MIT Reinstates SAT or ACT Requirement
In a bold move that sent shockwaves across the highly selective college admissions landscape, the Massachusetts Institute of Technology announced today that the school is reinstating its SAT/ACT requirement for admission. This will apply to future admissions cycles, including for next year’s applicants to the MIT Class of 2027. In the spring of 2020, MIT, like most highly selective universities, made the SAT and ACT optional in admissions since many students across America and around the world couldn’t sit for the SAT or ACT due to the onset of the COVID-19 pandemic. These universities remained test-optional for the 2021-2022 admissions cycle and many have announced extensions of their test-optional policies through next year. Some have even extended their test-optional admissions policies for the next few years. But MIT has opted instead to march to the beat of its own drum by declaring that applicants will need to submit an SAT or ACT to get in.
As MIT’s longtime Dean of Admissions and Student Financial Services Stu Schmill writes on MIT’s admissions site in a post entitled “We are reinstating our SAT/ACT requirement for future admissions cycles,” “After careful consideration, we have decided to reinstate our SAT/ACT requirement for future admissions cycles. Our research shows standardized tests help us better assess the academic preparedness of all applicants, and also help us identify socioeconomically disadvantaged students who lack access to advanced coursework or other enrichment opportunities that would otherwise demonstrate their readiness for MIT. We believe a requirement is more equitable and transparent than a test-optional policy.”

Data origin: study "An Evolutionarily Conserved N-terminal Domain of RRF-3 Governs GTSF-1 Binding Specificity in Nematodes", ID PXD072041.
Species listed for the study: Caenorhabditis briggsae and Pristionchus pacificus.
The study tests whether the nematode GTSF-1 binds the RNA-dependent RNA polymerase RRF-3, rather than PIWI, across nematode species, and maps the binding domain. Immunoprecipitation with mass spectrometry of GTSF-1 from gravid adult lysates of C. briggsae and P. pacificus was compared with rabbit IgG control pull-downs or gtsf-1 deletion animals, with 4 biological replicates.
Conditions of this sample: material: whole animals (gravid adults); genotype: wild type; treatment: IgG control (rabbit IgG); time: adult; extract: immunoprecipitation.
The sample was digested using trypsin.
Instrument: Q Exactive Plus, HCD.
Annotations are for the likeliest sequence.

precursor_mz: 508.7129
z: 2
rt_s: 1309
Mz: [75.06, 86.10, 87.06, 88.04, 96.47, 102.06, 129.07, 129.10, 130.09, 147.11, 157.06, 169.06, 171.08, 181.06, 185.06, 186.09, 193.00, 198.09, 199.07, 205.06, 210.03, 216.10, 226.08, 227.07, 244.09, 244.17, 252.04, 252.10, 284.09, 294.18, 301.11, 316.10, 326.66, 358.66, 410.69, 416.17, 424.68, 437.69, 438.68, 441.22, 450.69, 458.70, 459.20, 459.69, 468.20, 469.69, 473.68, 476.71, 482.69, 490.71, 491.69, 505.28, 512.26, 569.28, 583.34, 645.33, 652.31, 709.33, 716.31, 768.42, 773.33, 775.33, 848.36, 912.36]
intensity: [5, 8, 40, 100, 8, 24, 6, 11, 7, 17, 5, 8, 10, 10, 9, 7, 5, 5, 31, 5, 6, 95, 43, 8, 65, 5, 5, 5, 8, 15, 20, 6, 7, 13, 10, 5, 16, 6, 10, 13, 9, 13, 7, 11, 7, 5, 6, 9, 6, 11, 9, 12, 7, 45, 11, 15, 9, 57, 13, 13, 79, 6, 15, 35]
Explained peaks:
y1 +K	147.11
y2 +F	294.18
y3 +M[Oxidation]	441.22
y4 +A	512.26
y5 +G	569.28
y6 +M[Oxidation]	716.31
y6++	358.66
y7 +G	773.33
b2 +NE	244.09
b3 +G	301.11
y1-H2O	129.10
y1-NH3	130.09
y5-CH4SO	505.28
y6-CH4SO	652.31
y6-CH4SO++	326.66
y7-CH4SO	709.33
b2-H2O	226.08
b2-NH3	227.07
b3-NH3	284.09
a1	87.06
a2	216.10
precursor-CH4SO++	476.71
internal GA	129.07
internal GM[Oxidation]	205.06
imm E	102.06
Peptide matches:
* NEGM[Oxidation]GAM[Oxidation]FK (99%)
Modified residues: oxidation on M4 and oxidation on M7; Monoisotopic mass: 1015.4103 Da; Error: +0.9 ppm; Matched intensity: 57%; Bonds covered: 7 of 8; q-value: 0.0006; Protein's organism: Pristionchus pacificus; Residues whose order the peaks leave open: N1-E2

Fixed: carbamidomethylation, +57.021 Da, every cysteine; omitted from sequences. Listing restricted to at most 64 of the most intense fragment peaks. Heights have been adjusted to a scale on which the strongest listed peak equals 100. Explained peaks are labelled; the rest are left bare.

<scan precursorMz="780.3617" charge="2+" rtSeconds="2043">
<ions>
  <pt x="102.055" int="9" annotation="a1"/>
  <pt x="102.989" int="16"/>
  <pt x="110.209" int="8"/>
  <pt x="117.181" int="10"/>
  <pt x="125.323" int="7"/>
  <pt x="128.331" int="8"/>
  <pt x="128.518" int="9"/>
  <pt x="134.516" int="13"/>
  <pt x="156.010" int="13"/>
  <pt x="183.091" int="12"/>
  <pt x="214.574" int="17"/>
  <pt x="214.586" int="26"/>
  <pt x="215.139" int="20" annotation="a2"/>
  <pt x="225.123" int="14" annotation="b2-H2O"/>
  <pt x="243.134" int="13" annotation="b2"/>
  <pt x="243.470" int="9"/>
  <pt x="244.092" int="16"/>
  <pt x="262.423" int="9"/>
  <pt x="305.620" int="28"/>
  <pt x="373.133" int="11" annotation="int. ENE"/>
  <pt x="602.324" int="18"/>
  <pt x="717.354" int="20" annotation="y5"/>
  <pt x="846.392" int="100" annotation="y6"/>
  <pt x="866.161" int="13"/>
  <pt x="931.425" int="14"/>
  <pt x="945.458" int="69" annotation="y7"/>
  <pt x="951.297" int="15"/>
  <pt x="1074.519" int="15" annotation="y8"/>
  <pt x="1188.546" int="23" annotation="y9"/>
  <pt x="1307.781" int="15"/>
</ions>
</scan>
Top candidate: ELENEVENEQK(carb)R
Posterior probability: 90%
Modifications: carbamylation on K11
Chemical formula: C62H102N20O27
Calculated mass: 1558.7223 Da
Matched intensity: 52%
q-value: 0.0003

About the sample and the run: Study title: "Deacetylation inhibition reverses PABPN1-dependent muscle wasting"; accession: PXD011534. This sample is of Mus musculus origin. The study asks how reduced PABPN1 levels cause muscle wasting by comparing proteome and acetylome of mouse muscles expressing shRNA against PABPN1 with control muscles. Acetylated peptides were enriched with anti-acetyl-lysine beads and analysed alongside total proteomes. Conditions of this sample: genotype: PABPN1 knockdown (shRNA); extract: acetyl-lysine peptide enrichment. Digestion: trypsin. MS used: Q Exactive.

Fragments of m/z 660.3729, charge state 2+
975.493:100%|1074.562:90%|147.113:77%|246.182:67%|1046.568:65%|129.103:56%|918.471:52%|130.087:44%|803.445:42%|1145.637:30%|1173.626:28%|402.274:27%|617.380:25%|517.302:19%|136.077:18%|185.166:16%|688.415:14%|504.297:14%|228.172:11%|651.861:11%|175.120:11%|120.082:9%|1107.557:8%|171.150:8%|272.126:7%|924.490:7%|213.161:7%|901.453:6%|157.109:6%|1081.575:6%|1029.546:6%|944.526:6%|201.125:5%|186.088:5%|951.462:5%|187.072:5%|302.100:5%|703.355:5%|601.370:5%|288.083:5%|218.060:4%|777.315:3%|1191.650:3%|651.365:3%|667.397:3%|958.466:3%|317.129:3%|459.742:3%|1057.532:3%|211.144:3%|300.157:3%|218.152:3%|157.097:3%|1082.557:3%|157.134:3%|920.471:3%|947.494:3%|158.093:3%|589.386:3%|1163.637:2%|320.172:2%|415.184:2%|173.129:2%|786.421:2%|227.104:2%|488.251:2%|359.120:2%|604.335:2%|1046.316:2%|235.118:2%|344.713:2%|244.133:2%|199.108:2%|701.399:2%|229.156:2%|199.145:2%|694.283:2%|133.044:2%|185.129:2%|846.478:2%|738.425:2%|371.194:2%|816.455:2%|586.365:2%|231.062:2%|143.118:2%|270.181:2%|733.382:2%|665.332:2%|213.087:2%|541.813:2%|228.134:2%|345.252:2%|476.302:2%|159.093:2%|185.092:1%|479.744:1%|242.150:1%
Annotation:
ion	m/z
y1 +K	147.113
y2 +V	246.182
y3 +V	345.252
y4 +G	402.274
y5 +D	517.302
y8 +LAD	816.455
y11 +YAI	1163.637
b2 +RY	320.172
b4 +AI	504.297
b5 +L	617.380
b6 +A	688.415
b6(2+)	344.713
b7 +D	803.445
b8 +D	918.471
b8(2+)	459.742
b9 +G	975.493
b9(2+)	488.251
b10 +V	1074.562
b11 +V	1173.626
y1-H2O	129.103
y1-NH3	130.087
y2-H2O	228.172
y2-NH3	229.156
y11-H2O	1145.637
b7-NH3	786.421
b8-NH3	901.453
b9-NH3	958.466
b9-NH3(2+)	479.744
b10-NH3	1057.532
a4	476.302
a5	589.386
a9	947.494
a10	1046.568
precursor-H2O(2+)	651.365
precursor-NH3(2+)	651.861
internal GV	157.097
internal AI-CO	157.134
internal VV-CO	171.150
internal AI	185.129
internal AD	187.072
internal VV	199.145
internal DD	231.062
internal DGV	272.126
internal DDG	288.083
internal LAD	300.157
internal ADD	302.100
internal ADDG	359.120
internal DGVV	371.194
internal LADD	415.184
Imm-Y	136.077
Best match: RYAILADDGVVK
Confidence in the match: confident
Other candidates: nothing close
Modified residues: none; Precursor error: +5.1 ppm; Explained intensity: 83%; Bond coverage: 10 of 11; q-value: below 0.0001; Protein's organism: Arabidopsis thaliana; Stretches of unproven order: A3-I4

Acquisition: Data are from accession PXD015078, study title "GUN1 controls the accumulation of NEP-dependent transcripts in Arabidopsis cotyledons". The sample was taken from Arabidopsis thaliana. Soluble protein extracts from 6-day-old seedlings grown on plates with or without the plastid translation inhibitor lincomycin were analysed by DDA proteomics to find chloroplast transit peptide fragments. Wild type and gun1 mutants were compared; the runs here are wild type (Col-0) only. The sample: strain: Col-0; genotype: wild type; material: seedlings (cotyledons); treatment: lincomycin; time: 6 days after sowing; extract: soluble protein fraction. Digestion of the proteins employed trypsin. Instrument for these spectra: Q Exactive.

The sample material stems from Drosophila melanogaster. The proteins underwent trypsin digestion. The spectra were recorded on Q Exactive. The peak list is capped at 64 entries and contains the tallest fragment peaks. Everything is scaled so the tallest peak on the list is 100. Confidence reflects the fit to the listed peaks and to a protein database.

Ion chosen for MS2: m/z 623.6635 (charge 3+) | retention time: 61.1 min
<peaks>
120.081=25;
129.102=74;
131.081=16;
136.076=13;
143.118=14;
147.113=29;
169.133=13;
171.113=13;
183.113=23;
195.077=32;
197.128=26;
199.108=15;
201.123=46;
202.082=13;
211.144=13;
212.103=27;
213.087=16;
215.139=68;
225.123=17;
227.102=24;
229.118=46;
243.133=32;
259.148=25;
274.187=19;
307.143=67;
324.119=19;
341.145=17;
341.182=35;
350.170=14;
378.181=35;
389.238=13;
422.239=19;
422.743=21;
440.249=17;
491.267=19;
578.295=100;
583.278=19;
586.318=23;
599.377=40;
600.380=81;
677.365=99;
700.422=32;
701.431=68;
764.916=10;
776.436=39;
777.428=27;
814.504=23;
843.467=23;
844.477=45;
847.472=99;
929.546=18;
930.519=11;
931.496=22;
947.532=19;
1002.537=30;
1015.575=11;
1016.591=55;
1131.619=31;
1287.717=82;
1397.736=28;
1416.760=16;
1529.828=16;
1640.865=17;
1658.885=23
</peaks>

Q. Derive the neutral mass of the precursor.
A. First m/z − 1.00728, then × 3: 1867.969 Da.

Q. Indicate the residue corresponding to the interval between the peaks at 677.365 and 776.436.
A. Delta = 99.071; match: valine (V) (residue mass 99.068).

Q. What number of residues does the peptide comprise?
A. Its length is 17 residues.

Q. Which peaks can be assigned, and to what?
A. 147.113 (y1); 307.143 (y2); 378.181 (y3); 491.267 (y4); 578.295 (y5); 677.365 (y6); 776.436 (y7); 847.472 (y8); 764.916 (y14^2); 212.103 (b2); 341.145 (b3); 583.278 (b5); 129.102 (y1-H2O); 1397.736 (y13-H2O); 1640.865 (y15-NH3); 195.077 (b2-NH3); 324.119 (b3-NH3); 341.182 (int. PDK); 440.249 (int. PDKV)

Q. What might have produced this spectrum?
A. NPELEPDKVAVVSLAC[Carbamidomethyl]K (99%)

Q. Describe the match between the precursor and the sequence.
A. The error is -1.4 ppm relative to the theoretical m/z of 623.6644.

And why is MIT reinstating the SAT/ACT requirement? The research institution…did its research. As Dean Schmill writes, “Within our office, we have a dedicated research and analysis team that continuously studies our processes, outcomes, and criteria to make sure we remain mission-driven and student-centered. During the pandemic, we redoubled our efforts to understand how we can best evaluate academic readiness for all students, particularly those most impacted by its attendant disruptions. To briefly summarize a great deal of careful research: our ability to accurately predict student academic success at MIT is significantly improved by considering standardized testing — especially in mathematics — alongside other factors. Some standardized exams besides the SAT/ACT can help us evaluate readiness, but access to these other exams is generally more socioeconomically restricted relative to the SAT/ACT. As a result, not having SATs/ACT scores to consider tends to raise socioeconomic barriers to demonstrating readiness for our education.”
We salute MIT for bravely marching to the beat of its own drum. It’s an unpopular choice these days to require students to sit and take a standardized exam like the SAT or ACT and it will lead some applicants to not submit applications to the university. But MIT made the choice, based on the research, in spite of any potential backlash. It sure will be interesting to see if other elite universities soon follow the school’s lead. The folks at College Board and ACT, Inc. will be watching with bated breath.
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